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|Title:||Social capital and care in the community: a methodological study||Authors:||Papastavrou, Evridiki
|Keywords:||Caregivers;Community;Complex conditions;Dementia;Instrument;Long term conditions;Mental health;Person-centered care;Social capital;Validation||Category:||Health Sciences||Field:||Medical and Health Sciences||Issue Date:||2014||Publisher:||European Journal for Person Centered Healthcare (EJPCH)||Source:||European Journal for Person Centered Healthcare, 2014, Volume 2, Issue 3, pages 320-327||Link:||http://bjll.org/index.php/ejpch/article/view/731||Abstract:||Abstract Rationale, aims and objectives: Healthcare reform systems require that individuals with long term and complex health problems to be cared at home by their families making informal caregivers a critical national healthcare resource. Caregiver support may be better understood in the context of the social capital framework that has the capacity to support health and wellbeing for the patient and caregiver through a combination of connections, informal exchange, informal non-family relations and resource acquisition. The aim of the study was to assess the validity and reliability of the Social Capital Questionnaire (SCQ-Greek) amongst Greek-speaking community dwellers in Cyprus. Methods: The SCQ was administered to a total sample of 225 Greek Cypriot community dwellers consisting of 2 groups - a group of family caregivers of patients with dementia (n=76) and a neighborhood-matched control group (n=149). Exploratory factor analysis using Varimax rotation was performed and items with factor loadings greater than 0.4 were retained. Cronbach’s coefficient of internal consistency was calculated for the overall scale and sub-scales. The association of Social Capital and its components (factors) with the socio-demographic characteristics of the participants were investigated in regression analyses. Results: A 6-factor solution with 28 items accounted for 48.3% of the variance. The item-total correlation ranged from 0.20 to 0.49 indicating that each of them contributed to the total score. For the overall instrument, Cronbach’s alpha was 0.83 and ranged between 0.55 and 0.82 for the individual factors. Generally, younger individuals, those with higher educational attainment and higher income tended to report higher levels of social capital. Conclusions: Findings demonstrate that a 28-item version of the SCQ is a reliable and valid tool for the assessment of perceptions of social capital among Greek-Cypriot community residents which included a sample of caregivers of the chronically ill. A tool to measure the perceptions of social capital is important for the understanding and utilizing the broader resources required for the care of the chronically ill in the community.||URI:||http://ktisis.cut.ac.cy/handle/10488/8520||ISSN:||2052-5648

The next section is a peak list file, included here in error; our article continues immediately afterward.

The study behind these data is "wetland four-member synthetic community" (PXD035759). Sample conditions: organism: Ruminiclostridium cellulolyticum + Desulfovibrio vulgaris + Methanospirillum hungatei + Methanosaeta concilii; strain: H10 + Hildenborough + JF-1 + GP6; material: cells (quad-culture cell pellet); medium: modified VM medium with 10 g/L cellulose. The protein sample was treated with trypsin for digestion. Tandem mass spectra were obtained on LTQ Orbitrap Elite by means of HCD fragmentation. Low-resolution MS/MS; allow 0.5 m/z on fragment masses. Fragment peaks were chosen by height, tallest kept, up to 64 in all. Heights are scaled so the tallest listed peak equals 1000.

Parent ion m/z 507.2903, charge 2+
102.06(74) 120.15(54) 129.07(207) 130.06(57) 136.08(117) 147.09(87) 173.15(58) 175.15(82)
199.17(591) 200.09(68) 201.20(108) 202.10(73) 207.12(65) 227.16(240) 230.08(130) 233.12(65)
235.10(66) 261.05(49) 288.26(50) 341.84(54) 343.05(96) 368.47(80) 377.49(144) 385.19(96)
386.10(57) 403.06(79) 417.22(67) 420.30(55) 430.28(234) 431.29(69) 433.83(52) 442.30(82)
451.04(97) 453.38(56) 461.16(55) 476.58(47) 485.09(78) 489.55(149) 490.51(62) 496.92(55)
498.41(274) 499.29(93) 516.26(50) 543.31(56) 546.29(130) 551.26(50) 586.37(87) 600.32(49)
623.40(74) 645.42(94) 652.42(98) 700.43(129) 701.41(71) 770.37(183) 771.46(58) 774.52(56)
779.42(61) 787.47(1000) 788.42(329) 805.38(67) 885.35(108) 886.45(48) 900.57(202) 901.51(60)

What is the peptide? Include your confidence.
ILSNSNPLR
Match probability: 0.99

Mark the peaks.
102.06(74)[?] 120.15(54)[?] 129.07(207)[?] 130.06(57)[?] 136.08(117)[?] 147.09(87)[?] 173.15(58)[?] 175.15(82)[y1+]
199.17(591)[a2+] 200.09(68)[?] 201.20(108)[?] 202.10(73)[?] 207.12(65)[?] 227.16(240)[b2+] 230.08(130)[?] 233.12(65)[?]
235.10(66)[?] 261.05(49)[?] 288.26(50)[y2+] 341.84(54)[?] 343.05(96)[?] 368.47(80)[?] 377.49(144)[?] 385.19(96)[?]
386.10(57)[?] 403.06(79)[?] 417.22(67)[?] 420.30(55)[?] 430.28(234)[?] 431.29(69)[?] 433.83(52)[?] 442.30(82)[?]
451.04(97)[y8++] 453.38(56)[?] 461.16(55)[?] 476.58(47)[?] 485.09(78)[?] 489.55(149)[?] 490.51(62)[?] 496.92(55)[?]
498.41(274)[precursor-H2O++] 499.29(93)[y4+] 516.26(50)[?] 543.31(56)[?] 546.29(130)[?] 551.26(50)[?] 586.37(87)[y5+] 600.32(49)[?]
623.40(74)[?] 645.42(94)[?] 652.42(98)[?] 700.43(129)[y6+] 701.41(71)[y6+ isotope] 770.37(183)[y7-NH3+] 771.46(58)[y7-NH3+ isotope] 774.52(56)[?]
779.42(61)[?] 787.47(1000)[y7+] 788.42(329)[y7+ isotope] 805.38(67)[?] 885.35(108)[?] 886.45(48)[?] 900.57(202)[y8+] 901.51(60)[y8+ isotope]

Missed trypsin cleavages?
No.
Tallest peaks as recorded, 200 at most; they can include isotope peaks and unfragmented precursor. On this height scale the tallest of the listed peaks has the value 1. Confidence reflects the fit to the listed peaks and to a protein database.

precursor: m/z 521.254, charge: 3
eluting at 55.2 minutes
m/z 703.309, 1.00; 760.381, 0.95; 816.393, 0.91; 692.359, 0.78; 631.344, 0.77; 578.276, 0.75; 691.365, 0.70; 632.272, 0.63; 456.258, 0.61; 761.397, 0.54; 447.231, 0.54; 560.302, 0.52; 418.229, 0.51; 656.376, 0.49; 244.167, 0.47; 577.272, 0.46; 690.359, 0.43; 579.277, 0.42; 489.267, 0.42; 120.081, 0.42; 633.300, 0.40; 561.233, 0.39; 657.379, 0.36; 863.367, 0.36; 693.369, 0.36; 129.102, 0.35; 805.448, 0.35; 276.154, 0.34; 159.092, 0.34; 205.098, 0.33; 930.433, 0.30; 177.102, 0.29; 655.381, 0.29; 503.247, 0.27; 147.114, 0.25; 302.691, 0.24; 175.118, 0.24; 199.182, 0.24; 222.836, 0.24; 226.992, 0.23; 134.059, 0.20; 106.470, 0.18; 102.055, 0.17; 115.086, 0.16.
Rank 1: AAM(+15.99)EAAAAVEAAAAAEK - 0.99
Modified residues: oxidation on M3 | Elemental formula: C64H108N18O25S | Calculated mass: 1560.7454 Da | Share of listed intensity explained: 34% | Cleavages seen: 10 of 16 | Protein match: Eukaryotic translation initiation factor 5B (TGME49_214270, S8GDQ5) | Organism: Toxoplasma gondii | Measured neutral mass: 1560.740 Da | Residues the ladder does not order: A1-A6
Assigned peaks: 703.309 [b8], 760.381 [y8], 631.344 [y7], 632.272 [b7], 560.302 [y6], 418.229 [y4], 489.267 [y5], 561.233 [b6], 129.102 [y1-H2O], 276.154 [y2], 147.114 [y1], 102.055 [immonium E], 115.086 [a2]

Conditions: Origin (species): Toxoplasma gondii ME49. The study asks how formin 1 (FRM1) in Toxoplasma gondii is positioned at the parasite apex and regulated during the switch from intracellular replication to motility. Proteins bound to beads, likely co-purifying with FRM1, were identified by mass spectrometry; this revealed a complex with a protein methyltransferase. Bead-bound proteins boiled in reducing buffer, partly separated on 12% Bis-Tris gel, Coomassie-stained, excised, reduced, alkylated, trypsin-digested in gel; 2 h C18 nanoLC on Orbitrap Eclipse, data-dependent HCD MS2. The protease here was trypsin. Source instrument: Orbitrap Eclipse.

|DOI:||10.5750/ejpch.v2i3.731||Rights:||European Journal for Person Centered Healthcare (EJPCH)||Type:||Article|
|Appears in Collections:||Άρθρα/Articles|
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